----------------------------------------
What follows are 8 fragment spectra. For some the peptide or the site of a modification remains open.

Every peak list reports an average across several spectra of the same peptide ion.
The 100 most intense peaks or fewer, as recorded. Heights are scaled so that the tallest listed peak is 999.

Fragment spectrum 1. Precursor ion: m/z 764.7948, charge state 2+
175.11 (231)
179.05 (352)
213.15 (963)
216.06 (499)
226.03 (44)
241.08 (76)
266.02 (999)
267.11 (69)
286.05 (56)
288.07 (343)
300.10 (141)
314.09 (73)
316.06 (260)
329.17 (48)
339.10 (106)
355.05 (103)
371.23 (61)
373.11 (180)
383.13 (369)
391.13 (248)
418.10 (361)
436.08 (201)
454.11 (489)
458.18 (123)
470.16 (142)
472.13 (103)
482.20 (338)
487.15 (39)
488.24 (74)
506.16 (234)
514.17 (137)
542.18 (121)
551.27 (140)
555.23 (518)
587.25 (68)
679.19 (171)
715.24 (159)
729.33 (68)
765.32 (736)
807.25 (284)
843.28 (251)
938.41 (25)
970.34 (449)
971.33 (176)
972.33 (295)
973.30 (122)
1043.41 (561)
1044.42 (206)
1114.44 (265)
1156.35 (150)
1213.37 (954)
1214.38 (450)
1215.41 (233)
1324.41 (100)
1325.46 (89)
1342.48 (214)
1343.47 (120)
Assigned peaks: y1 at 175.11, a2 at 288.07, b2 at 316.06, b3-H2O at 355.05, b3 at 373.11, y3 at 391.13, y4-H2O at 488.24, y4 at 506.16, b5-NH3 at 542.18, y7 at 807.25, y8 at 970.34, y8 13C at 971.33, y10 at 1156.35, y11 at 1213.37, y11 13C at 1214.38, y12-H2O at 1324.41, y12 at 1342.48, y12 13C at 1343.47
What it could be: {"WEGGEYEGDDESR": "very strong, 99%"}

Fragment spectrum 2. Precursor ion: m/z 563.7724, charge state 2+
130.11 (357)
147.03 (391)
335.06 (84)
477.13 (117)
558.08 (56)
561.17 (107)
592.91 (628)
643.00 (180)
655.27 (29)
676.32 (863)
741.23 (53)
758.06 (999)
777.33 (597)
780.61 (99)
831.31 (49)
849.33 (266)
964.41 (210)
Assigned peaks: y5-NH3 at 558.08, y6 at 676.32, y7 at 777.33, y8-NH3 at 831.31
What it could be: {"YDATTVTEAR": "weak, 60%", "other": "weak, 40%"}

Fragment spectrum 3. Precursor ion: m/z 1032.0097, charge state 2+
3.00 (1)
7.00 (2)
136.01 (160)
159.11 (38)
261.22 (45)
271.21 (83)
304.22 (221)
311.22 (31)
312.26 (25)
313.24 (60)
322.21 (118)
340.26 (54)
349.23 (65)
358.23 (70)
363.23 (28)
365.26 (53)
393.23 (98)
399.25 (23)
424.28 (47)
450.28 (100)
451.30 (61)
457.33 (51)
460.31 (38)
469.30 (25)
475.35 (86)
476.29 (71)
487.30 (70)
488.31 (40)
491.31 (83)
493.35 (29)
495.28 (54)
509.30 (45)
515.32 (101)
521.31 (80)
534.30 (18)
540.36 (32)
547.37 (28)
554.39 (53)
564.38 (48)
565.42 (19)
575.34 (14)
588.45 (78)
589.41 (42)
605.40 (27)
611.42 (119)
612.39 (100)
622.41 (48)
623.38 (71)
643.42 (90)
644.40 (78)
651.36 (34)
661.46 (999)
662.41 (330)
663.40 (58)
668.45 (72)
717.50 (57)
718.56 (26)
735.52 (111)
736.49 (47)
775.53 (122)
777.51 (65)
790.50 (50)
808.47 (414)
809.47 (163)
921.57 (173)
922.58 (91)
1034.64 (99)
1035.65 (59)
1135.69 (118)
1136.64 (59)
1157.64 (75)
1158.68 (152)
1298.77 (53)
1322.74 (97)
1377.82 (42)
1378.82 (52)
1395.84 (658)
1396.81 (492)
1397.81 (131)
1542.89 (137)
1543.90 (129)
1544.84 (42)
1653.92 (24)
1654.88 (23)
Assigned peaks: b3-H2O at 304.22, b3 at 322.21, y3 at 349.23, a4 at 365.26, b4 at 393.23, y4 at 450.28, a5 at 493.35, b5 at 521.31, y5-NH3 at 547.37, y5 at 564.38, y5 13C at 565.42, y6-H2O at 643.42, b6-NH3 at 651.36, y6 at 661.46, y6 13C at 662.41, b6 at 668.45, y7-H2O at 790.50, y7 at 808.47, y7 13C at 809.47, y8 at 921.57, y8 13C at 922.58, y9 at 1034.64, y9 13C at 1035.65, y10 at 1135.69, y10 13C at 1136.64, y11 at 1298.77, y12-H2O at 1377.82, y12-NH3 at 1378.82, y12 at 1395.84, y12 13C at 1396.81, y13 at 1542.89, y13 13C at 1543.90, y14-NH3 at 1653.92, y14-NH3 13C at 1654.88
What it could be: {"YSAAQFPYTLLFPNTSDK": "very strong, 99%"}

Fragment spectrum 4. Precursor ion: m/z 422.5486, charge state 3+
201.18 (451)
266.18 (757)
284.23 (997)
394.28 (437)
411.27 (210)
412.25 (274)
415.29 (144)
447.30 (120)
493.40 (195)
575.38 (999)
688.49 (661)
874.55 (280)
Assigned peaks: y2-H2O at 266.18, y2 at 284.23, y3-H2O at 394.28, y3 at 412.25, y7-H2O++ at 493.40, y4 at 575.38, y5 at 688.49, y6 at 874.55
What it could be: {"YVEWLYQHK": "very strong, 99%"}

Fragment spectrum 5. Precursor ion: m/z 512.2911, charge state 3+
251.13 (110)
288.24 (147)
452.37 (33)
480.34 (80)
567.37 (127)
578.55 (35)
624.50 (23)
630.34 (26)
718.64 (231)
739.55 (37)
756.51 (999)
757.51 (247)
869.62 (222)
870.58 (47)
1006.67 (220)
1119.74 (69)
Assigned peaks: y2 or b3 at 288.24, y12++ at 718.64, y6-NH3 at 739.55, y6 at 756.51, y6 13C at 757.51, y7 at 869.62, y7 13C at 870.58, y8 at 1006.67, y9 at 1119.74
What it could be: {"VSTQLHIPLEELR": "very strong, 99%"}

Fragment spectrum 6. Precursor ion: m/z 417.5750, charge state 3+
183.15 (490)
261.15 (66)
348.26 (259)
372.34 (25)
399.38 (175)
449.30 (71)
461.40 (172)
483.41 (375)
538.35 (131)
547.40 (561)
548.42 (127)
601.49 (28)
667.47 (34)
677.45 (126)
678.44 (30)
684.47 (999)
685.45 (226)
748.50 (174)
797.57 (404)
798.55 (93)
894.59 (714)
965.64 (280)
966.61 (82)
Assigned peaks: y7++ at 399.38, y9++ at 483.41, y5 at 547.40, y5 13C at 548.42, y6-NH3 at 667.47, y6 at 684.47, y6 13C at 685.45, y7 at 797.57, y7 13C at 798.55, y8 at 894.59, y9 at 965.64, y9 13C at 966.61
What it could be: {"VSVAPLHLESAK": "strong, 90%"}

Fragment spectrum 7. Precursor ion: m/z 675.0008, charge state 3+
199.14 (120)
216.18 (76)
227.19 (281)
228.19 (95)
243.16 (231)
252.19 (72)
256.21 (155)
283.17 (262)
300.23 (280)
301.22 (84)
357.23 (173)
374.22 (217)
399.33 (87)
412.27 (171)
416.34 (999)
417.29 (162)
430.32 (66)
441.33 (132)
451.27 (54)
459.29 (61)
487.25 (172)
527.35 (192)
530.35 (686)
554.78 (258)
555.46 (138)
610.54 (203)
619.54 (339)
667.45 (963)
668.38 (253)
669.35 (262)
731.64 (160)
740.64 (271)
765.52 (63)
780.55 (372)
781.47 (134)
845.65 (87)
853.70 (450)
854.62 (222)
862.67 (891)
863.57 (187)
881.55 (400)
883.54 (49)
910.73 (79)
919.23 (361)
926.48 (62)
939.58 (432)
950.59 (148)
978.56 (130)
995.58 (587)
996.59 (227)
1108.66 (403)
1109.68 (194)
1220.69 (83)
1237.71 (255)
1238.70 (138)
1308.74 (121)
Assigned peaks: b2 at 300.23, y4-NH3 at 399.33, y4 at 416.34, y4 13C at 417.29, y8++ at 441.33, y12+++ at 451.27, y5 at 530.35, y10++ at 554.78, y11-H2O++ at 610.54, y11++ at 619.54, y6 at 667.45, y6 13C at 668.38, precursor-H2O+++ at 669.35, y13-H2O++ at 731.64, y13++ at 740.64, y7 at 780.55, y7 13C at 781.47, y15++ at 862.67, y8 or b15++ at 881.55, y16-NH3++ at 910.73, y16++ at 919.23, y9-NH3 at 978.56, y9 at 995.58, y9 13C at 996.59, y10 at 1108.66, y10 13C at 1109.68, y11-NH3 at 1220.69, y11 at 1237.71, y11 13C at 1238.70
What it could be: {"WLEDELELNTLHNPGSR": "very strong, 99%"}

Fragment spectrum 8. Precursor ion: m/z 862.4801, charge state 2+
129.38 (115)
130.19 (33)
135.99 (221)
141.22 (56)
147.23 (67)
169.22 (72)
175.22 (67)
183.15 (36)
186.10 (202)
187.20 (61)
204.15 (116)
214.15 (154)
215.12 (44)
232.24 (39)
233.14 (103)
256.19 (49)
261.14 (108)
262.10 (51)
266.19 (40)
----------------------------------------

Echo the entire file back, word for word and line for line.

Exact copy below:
What follows are 8 fragment spectra. For some the peptide or the site of a modification remains open.

Every peak list reports an average across several spectra of the same peptide ion.
The 100 most intense peaks or fewer, as recorded. Heights are scaled so that the tallest listed peak is 999.

Fragment spectrum 1. Precursor ion: m/z 764.7948, charge state 2+
175.11 (231)
179.05 (352)
213.15 (963)
216.06 (499)
226.03 (44)
241.08 (76)
266.02 (999)
267.11 (69)
286.05 (56)
288.07 (343)
300.10 (141)
314.09 (73)
316.06 (260)
329.17 (48)
339.10 (106)
355.05 (103)
371.23 (61)
373.11 (180)
383.13 (369)
391.13 (248)
418.10 (361)
436.08 (201)
454.11 (489)
458.18 (123)
470.16 (142)
472.13 (103)
482.20 (338)
487.15 (39)
488.24 (74)
506.16 (234)
514.17 (137)
542.18 (121)
551.27 (140)
555.23 (518)
587.25 (68)
679.19 (171)
715.24 (159)
729.33 (68)
765.32 (736)
807.25 (284)
843.28 (251)
938.41 (25)
970.34 (449)
971.33 (176)
972.33 (295)
973.30 (122)
1043.41 (561)
1044.42 (206)
1114.44 (265)
1156.35 (150)
1213.37 (954)
1214.38 (450)
1215.41 (233)
1324.41 (100)
1325.46 (89)
1342.48 (214)
1343.47 (120)
Assigned peaks: y1 at 175.11, a2 at 288.07, b2 at 316.06, b3-H2O at 355.05, b3 at 373.11, y3 at 391.13, y4-H2O at 488.24, y4 at 506.16, b5-NH3 at 542.18, y7 at 807.25, y8 at 970.34, y8 13C at 971.33, y10 at 1156.35, y11 at 1213.37, y11 13C at 1214.38, y12-H2O at 1324.41, y12 at 1342.48, y12 13C at 1343.47
What it could be: {"WEGGEYEGDDESR": "very strong, 99%"}

Fragment spectrum 2. Precursor ion: m/z 563.7724, charge state 2+
130.11 (357)
147.03 (391)
335.06 (84)
477.13 (117)
558.08 (56)
561.17 (107)
592.91 (628)
643.00 (180)
655.27 (29)
676.32 (863)
741.23 (53)
758.06 (999)
777.33 (597)
780.61 (99)
831.31 (49)
849.33 (266)
964.41 (210)
Assigned peaks: y5-NH3 at 558.08, y6 at 676.32, y7 at 777.33, y8-NH3 at 831.31
What it could be: {"YDATTVTEAR": "weak, 60%", "other": "weak, 40%"}

Fragment spectrum 3. Precursor ion: m/z 1032.0097, charge state 2+
3.00 (1)
7.00 (2)
136.01 (160)
159.11 (38)
261.22 (45)
271.21 (83)
304.22 (221)
311.22 (31)
312.26 (25)
313.24 (60)
322.21 (118)
340.26 (54)
349.23 (65)
358.23 (70)
363.23 (28)
365.26 (53)
393.23 (98)
399.25 (23)
424.28 (47)
450.28 (100)
451.30 (61)
457.33 (51)
460.31 (38)
469.30 (25)
475.35 (86)
476.29 (71)
487.30 (70)
488.31 (40)
491.31 (83)
493.35 (29)
495.28 (54)
509.30 (45)
515.32 (101)
521.31 (80)
534.30 (18)
540.36 (32)
547.37 (28)
554.39 (53)
564.38 (48)
565.42 (19)
575.34 (14)
588.45 (78)
589.41 (42)
605.40 (27)
611.42 (119)
612.39 (100)
622.41 (48)
623.38 (71)
643.42 (90)
644.40 (78)
651.36 (34)
661.46 (999)
662.41 (330)
663.40 (58)
668.45 (72)
717.50 (57)
718.56 (26)
735.52 (111)
736.49 (47)
775.53 (122)
777.51 (65)
790.50 (50)
808.47 (414)
809.47 (163)
921.57 (173)
922.58 (91)
1034.64 (99)
1035.65 (59)
1135.69 (118)
1136.64 (59)
1157.64 (75)
1158.68 (152)
1298.77 (53)
1322.74 (97)
1377.82 (42)
1378.82 (52)
1395.84 (658)
1396.81 (492)
1397.81 (131)
1542.89 (137)
1543.90 (129)
1544.84 (42)
1653.92 (24)
1654.88 (23)
Assigned peaks: b3-H2O at 304.22, b3 at 322.21, y3 at 349.23, a4 at 365.26, b4 at 393.23, y4 at 450.28, a5 at 493.35, b5 at 521.31, y5-NH3 at 547.37, y5 at 564.38, y5 13C at 565.42, y6-H2O at 643.42, b6-NH3 at 651.36, y6 at 661.46, y6 13C at 662.41, b6 at 668.45, y7-H2O at 790.50, y7 at 808.47, y7 13C at 809.47, y8 at 921.57, y8 13C at 922.58, y9 at 1034.64, y9 13C at 1035.65, y10 at 1135.69, y10 13C at 1136.64, y11 at 1298.77, y12-H2O at 1377.82, y12-NH3 at 1378.82, y12 at 1395.84, y12 13C at 1396.81, y13 at 1542.89, y13 13C at 1543.90, y14-NH3 at 1653.92, y14-NH3 13C at 1654.88
What it could be: {"YSAAQFPYTLLFPNTSDK": "very strong, 99%"}

Fragment spectrum 4. Precursor ion: m/z 422.5486, charge state 3+
201.18 (451)
266.18 (757)
284.23 (997)
394.28 (437)
411.27 (210)
412.25 (274)
415.29 (144)
447.30 (120)
493.40 (195)
575.38 (999)
688.49 (661)
874.55 (280)
Assigned peaks: y2-H2O at 266.18, y2 at 284.23, y3-H2O at 394.28, y3 at 412.25, y7-H2O++ at 493.40, y4 at 575.38, y5 at 688.49, y6 at 874.55
What it could be: {"YVEWLYQHK": "very strong, 99%"}

Fragment spectrum 5. Precursor ion: m/z 512.2911, charge state 3+
251.13 (110)
288.24 (147)
452.37 (33)
480.34 (80)
567.37 (127)
578.55 (35)
624.50 (23)
630.34 (26)
718.64 (231)
739.55 (37)
756.51 (999)
757.51 (247)
869.62 (222)
870.58 (47)
1006.67 (220)
1119.74 (69)
Assigned peaks: y2 or b3 at 288.24, y12++ at 718.64, y6-NH3 at 739.55, y6 at 756.51, y6 13C at 757.51, y7 at 869.62, y7 13C at 870.58, y8 at 1006.67, y9 at 1119.74
What it could be: {"VSTQLHIPLEELR": "very strong, 99%"}

Fragment spectrum 6. Precursor ion: m/z 417.5750, charge state 3+
183.15 (490)
261.15 (66)
348.26 (259)
372.34 (25)
399.38 (175)
449.30 (71)
461.40 (172)
483.41 (375)
538.35 (131)
547.40 (561)
548.42 (127)
601.49 (28)
667.47 (34)
677.45 (126)
678.44 (30)
684.47 (999)
685.45 (226)
748.50 (174)
797.57 (404)
798.55 (93)
894.59 (714)
965.64 (280)
966.61 (82)
Assigned peaks: y7++ at 399.38, y9++ at 483.41, y5 at 547.40, y5 13C at 548.42, y6-NH3 at 667.47, y6 at 684.47, y6 13C at 685.45, y7 at 797.57, y7 13C at 798.55, y8 at 894.59, y9 at 965.64, y9 13C at 966.61
What it could be: {"VSVAPLHLESAK": "strong, 90%"}

Fragment spectrum 7. Precursor ion: m/z 675.0008, charge state 3+
199.14 (120)
216.18 (76)
227.19 (281)
228.19 (95)
243.16 (231)
252.19 (72)
256.21 (155)
283.17 (262)
300.23 (280)
301.22 (84)
357.23 (173)
374.22 (217)
399.33 (87)
412.27 (171)
416.34 (999)
417.29 (162)
430.32 (66)
441.33 (132)
451.27 (54)
459.29 (61)
487.25 (172)
527.35 (192)
530.35 (686)
554.78 (258)
555.46 (138)
610.54 (203)
619.54 (339)
667.45 (963)
668.38 (253)
669.35 (262)
731.64 (160)
740.64 (271)
765.52 (63)
780.55 (372)
781.47 (134)
845.65 (87)
853.70 (450)
854.62 (222)
862.67 (891)
863.57 (187)
881.55 (400)
883.54 (49)
910.73 (79)
919.23 (361)
926.48 (62)
939.58 (432)
950.59 (148)
978.56 (130)
995.58 (587)
996.59 (227)
1108.66 (403)
1109.68 (194)
1220.69 (83)
1237.71 (255)
1238.70 (138)
1308.74 (121)
Assigned peaks: b2 at 300.23, y4-NH3 at 399.33, y4 at 416.34, y4 13C at 417.29, y8++ at 441.33, y12+++ at 451.27, y5 at 530.35, y10++ at 554.78, y11-H2O++ at 610.54, y11++ at 619.54, y6 at 667.45, y6 13C at 668.38, precursor-H2O+++ at 669.35, y13-H2O++ at 731.64, y13++ at 740.64, y7 at 780.55, y7 13C at 781.47, y15++ at 862.67, y8 or b15++ at 881.55, y16-NH3++ at 910.73, y16++ at 919.23, y9-NH3 at 978.56, y9 at 995.58, y9 13C at 996.59, y10 at 1108.66, y10 13C at 1109.68, y11-NH3 at 1220.69, y11 at 1237.71, y11 13C at 1238.70
What it could be: {"WLEDELELNTLHNPGSR": "very strong, 99%"}

Fragment spectrum 8. Precursor ion: m/z 862.4801, charge state 2+
129.38 (115)
130.19 (33)
135.99 (221)
141.22 (56)
147.23 (67)
169.22 (72)
175.22 (67)
183.15 (36)
186.10 (202)
187.20 (61)
204.15 (116)
214.15 (154)
215.12 (44)
232.24 (39)
233.14 (103)
256.19 (49)
261.14 (108)
262.10 (51)
266.19 (40)